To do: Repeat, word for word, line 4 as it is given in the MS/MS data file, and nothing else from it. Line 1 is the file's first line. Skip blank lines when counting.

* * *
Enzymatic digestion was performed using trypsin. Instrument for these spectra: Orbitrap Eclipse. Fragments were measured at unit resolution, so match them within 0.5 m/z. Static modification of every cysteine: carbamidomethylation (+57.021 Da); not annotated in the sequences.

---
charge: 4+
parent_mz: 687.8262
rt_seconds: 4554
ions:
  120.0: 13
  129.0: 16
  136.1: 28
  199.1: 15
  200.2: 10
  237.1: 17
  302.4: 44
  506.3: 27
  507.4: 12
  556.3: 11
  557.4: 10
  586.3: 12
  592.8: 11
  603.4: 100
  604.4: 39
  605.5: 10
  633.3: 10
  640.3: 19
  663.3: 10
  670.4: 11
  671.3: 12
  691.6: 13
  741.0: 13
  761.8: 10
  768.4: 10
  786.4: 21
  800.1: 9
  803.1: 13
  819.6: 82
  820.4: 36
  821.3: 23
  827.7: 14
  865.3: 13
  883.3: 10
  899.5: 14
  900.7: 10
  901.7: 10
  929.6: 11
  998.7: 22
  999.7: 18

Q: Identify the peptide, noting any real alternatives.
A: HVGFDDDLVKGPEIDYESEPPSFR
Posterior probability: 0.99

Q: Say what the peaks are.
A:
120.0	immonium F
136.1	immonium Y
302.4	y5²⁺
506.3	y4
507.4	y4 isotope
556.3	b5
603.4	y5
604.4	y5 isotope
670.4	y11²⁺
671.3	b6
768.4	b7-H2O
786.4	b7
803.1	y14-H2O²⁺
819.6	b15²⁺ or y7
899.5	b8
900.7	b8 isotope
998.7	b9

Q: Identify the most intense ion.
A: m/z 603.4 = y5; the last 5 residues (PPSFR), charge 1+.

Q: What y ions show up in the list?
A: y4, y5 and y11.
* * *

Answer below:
parent_mz: 687.8262